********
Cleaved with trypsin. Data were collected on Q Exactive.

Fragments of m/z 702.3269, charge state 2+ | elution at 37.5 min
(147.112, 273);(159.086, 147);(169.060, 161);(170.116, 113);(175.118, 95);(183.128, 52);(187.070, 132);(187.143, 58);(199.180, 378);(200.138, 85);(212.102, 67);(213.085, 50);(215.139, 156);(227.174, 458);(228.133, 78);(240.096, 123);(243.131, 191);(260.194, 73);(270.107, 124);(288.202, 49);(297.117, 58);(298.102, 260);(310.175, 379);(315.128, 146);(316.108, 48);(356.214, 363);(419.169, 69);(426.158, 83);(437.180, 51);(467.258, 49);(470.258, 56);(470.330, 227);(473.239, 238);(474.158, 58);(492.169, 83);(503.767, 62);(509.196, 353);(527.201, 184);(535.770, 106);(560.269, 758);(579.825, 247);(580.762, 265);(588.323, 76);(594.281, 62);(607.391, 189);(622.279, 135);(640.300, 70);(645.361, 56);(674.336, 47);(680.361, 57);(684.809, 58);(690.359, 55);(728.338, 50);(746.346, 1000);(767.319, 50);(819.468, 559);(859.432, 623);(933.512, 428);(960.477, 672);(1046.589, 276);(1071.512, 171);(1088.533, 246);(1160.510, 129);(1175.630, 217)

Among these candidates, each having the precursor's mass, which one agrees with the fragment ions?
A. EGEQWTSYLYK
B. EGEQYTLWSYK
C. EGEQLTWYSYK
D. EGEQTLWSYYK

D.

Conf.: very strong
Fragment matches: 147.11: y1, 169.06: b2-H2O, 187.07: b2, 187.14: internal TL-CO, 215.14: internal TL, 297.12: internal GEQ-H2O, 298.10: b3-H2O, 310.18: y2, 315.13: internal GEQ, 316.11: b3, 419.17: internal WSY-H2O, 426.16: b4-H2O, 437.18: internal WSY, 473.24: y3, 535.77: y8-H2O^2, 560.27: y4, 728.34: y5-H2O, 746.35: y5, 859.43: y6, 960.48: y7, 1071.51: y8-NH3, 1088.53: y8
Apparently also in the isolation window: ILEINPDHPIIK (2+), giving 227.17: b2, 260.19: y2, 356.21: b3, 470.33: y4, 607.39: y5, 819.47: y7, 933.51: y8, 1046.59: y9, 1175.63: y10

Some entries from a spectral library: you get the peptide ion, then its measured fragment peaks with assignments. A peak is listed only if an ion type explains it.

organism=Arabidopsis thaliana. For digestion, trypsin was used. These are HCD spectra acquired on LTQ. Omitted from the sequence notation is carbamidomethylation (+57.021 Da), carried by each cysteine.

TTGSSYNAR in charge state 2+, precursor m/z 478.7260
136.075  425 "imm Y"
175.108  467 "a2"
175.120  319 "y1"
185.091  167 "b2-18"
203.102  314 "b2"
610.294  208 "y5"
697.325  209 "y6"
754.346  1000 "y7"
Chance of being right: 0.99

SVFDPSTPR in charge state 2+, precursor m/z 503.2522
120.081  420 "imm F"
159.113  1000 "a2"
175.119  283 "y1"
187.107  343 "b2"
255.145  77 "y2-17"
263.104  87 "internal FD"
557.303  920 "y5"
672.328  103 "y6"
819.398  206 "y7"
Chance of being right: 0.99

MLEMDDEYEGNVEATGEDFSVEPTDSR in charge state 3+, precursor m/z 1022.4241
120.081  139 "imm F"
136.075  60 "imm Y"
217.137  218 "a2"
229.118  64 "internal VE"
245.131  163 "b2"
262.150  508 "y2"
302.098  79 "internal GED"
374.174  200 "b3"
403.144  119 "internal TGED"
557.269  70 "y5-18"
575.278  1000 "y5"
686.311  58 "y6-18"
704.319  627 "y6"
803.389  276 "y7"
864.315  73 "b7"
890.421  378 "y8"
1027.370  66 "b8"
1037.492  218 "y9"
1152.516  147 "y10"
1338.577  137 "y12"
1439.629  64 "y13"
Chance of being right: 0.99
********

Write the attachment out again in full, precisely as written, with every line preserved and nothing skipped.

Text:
Cleaved with trypsin. Data were collected on Q Exactive.

Fragments of m/z 702.3269, charge state 2+ | elution at 37.5 min
(147.112, 273);(159.086, 147);(169.060, 161);(170.116, 113);(175.118, 95);(183.128, 52);(187.070, 132);(187.143, 58);(199.180, 378);(200.138, 85);(212.102, 67);(213.085, 50);(215.139, 156);(227.174, 458);(228.133, 78);(240.096, 123);(243.131, 191);(260.194, 73);(270.107, 124);(288.202, 49);(297.117, 58);(298.102, 260);(310.175, 379);(315.128, 146);(316.108, 48);(356.214, 363);(419.169, 69);(426.158, 83);(437.180, 51);(467.258, 49);(470.258, 56);(470.330, 227);(473.239, 238);(474.158, 58);(492.169, 83);(503.767, 62);(509.196, 353);(527.201, 184);(535.770, 106);(560.269, 758);(579.825, 247);(580.762, 265);(588.323, 76);(594.281, 62);(607.391, 189);(622.279, 135);(640.300, 70);(645.361, 56);(674.336, 47);(680.361, 57);(684.809, 58);(690.359, 55);(728.338, 50);(746.346, 1000);(767.319, 50);(819.468, 559);(859.432, 623);(933.512, 428);(960.477, 672);(1046.589, 276);(1071.512, 171);(1088.533, 246);(1160.510, 129);(1175.630, 217)

Among these candidates, each having the precursor's mass, which one agrees with the fragment ions?
A. EGEQWTSYLYK
B. EGEQYTLWSYK
C. EGEQLTWYSYK
D. EGEQTLWSYYK

D.

Conf.: very strong
Fragment matches: 147.11: y1, 169.06: b2-H2O, 187.07: b2, 187.14: internal TL-CO, 215.14: internal TL, 297.12: internal GEQ-H2O, 298.10: b3-H2O, 310.18: y2, 315.13: internal GEQ, 316.11: b3, 419.17: internal WSY-H2O, 426.16: b4-H2O, 437.18: internal WSY, 473.24: y3, 535.77: y8-H2O^2, 560.27: y4, 728.34: y5-H2O, 746.35: y5, 859.43: y6, 960.48: y7, 1071.51: y8-NH3, 1088.53: y8
Apparently also in the isolation window: ILEINPDHPIIK (2+), giving 227.17: b2, 260.19: y2, 356.21: b3, 470.33: y4, 607.39: y5, 819.47: y7, 933.51: y8, 1046.59: y9, 1175.63: y10

Some entries from a spectral library: you get the peptide ion, then its measured fragment peaks with assignments. A peak is listed only if an ion type explains it.

organism=Arabidopsis thaliana. For digestion, trypsin was used. These are HCD spectra acquired on LTQ. Omitted from the sequence notation is carbamidomethylation (+57.021 Da), carried by each cysteine.

TTGSSYNAR in charge state 2+, precursor m/z 478.7260
136.075  425 "imm Y"
175.108  467 "a2"
175.120  319 "y1"
185.091  167 "b2-18"
203.102  314 "b2"
610.294  208 "y5"
697.325  209 "y6"
754.346  1000 "y7"
Chance of being right: 0.99

SVFDPSTPR in charge state 2+, precursor m/z 503.2522
120.081  420 "imm F"
159.113  1000 "a2"
175.119  283 "y1"
187.107  343 "b2"
255.145  77 "y2-17"
263.104  87 "internal FD"
557.303  920 "y5"
672.328  103 "y6"
819.398  206 "y7"
Chance of being right: 0.99

MLEMDDEYEGNVEATGEDFSVEPTDSR in charge state 3+, precursor m/z 1022.4241
120.081  139 "imm F"
136.075  60 "imm Y"
217.137  218 "a2"
229.118  64 "internal VE"
245.131  163 "b2"
262.150  508 "y2"
302.098  79 "internal GED"
374.174  200 "b3"
403.144  119 "internal TGED"
557.269  70 "y5-18"
575.278  1000 "y5"
686.311  58 "y6-18"
704.319  627 "y6"
803.389  276 "y7"
864.315  73 "b7"
890.421  378 "y8"
1027.370  66 "b8"
1037.492  218 "y9"
1152.516  147 "y10"
1338.577  137 "y12"
1439.629  64 "y13"
Chance of being right: 0.99